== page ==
In a long-awaited report to the President, the Treasury Department recommended reforming—but not repealing—the orderly liquidation authority (“OLA”) created by Title II of the Dodd-Frank Act (“Title II”), while also recommending the addition of a new Chapter 14 to the Bankruptcy Code. Concluding “unequivocally that bankruptcy should be the resolution method of first resort,” the Treasury Department recommended “narrow[ing] the path to OLA by building a more robust, effective bankruptcy process for financial companies.” OLA cannot be lawfully invoked if the Bankruptcy Code would work—i.e., if a failed financial company can be reorganized or wound down under the Bankruptcy Code without destabilizing the U.S. financial system.
Treasury also recommended that the FDIC’s extraordinarily broad discretion under Title II be curtailed to bring this financial emergency legislation back into line with the rule of law. But Treasury ultimately concluded that OLA should be retained “as an emergency tool for use under only extraordinary circumstances.”
The report recommended adding a new reorganization provision to the existing Bankruptcy Code—a new Chapter 14—specifically designed to facilitate a “single point of entry” or “SPOE” reorganization strategy by financial groups that have a parent holding company at the top of their structures. Under an SPOE strategy, only the top-tier parent of a financial group would be put into a bankruptcy proceeding. All of its material subsidiaries would be transferred to a newly organized, debt-free bridge holding company, recapitalized and kept out of their own bankruptcy or similar proceedings to be continued, sold or wound down in an orderly fashion. All of the group’s losses would be borne by the top-tier parent’s shareholders and long-term bondholders, before any losses are borne by the shareholders, depositors or other short-term creditors of the group’s material subsidiaries. Treasury dubbed its recommended new provision “Chapter 14” in honor of a series of proposals by the Hoover Institution, even if implemented in a technically different way such as by adding a new subchapter V to Chapter 11 as in the Financial Institution Bankruptcy Act of 2017, which passed the House last year with strong bipartisan support.
Although the Treasury Department recommended against the wholesale repeal of OLA, it said it “shares many of the concerns raised by critics of OLA.” As a result, the Treasury report recommended making several amendments to the OLA framework to “eliminate opportunities for ad hoc disparate treatment of similarly situated creditors, reinforce taxpayer protections, and strengthen judicial review.” It also recommended that the FDIC be required to “explicitly confirm its commitment” to the SPOE strategy by finalizing its December 2013 notice and request for comments on that strategy and that the tax exemption in OLA for bridge financial companies be repealed as unjustified and anticompetitive.
With respect to similarly situated creditors, Treasury would amend OLA so that only critical vendors and others who would receive favorable treatment under the Bankruptcy Code because it is in the best interest of all creditors, could receive favorable treatment under OLA.
With respect to taxpayer protections, the Treasury report recommended various reforms, including specific restrictions on the FDIC’s use of the Orderly Liquidation Fund (“OLF”). The OLF gives the FDIC authority to borrow money from the Treasury in order to provide liquidity to a firm in a Title II receivership. Among other things, Treasury recommended that the FDIC’s use of the OLF to make loans be restricted to fully secured, short-term loans at premium interest rates. Treasury also urged the FDIC to establish a preference for loan guarantees, instead of direct loans, and recommended that the FDIC charge premium guarantee fees.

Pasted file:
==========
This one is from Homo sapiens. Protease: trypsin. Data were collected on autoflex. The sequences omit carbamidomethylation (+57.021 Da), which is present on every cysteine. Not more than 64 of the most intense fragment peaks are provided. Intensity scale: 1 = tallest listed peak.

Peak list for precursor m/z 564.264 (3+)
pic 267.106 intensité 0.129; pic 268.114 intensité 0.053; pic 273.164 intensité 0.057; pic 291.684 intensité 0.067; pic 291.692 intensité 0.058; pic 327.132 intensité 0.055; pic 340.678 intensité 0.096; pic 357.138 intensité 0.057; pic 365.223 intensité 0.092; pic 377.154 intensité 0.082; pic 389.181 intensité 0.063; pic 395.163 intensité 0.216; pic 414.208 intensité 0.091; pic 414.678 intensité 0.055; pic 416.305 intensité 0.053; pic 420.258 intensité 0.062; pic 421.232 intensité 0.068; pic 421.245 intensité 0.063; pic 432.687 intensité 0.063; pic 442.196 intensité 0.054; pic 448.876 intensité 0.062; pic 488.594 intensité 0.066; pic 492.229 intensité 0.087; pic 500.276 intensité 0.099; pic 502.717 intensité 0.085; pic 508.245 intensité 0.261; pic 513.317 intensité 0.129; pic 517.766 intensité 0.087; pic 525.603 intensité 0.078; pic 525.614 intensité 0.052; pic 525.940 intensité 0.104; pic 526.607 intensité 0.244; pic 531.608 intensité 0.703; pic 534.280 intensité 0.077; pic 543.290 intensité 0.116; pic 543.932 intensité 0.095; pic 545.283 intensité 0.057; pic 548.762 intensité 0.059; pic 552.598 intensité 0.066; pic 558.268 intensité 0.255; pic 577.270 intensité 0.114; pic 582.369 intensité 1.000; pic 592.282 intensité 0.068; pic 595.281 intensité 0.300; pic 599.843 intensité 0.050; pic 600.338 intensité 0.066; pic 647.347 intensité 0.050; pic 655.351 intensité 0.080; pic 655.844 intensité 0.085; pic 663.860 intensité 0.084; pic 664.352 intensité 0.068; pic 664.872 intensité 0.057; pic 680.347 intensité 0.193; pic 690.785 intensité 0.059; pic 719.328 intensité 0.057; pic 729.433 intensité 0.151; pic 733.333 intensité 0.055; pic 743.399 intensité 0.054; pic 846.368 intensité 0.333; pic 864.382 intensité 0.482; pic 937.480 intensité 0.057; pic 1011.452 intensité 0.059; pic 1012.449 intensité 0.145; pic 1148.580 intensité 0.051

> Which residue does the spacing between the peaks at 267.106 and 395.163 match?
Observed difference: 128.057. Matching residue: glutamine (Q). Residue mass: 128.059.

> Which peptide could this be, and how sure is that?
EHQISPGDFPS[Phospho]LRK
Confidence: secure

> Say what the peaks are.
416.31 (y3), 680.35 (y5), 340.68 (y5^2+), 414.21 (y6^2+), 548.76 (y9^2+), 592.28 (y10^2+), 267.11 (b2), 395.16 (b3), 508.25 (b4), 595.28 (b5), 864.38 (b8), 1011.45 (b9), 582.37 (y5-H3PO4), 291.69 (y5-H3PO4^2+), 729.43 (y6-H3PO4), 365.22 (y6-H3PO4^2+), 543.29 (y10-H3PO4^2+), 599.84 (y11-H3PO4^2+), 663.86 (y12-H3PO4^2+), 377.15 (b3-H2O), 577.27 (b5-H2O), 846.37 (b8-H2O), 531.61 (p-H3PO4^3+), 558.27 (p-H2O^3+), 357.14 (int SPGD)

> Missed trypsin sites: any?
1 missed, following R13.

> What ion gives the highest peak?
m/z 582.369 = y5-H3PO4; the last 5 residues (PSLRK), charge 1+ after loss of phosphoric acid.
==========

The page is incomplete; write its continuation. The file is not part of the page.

The report recommended that the FDIC’s role be limited to the exercise of core resolution powers—e.g., the quick transfer of assets from a failing firm to a bridge financial company over a weekend. Responsibility for the significantly slower process of adjudicating the claims of creditors and equity holders against the residual value of the failed firm left behind in a Title II receivership would be turned over to a bankruptcy court, which, in Treasury’s view, would “improve the fairness and regularity of the process.”
The initial reactions to Treasury’s recommendations by the critics and defenders of OLA have been mixed. Long-time OLA critic Jeb Hensarling, the House Financial Services Committee Chairman, released a statement in which he criticized the Treasury report as “inconsistent with the President’s core principle” of preventing taxpayer-funded bailouts because it does not recommend repealing OLA altogether. Meanwhile, the Financial Times reports that Aaron Klein of the Brookings Institution responded to the Treasury report by saying, “some of the changes make sense and some of them don’t,” and Marcus Stanley of Americans for Financial Reform likewise said the recommendations in the report were a “mixed bag,” saying he opposed curtailing the FDIC’s discretion through a “completely pre-written rule book.” Professors John Taylor and David Skeel, two members of the Hoover group that developed Chapter 14, co-authored a blog post in which they praised the report for providing “a practical road map” to enact Chapter 14 and noted that the “‘reform rather than repeal’ approach to OLA leaves in place international arrangements through which resolution authorities in different countries can coordinate the resolution of large international financial firms. If OLA were repealed, there would be no parallel authority in the United States.”
This piece was first published here.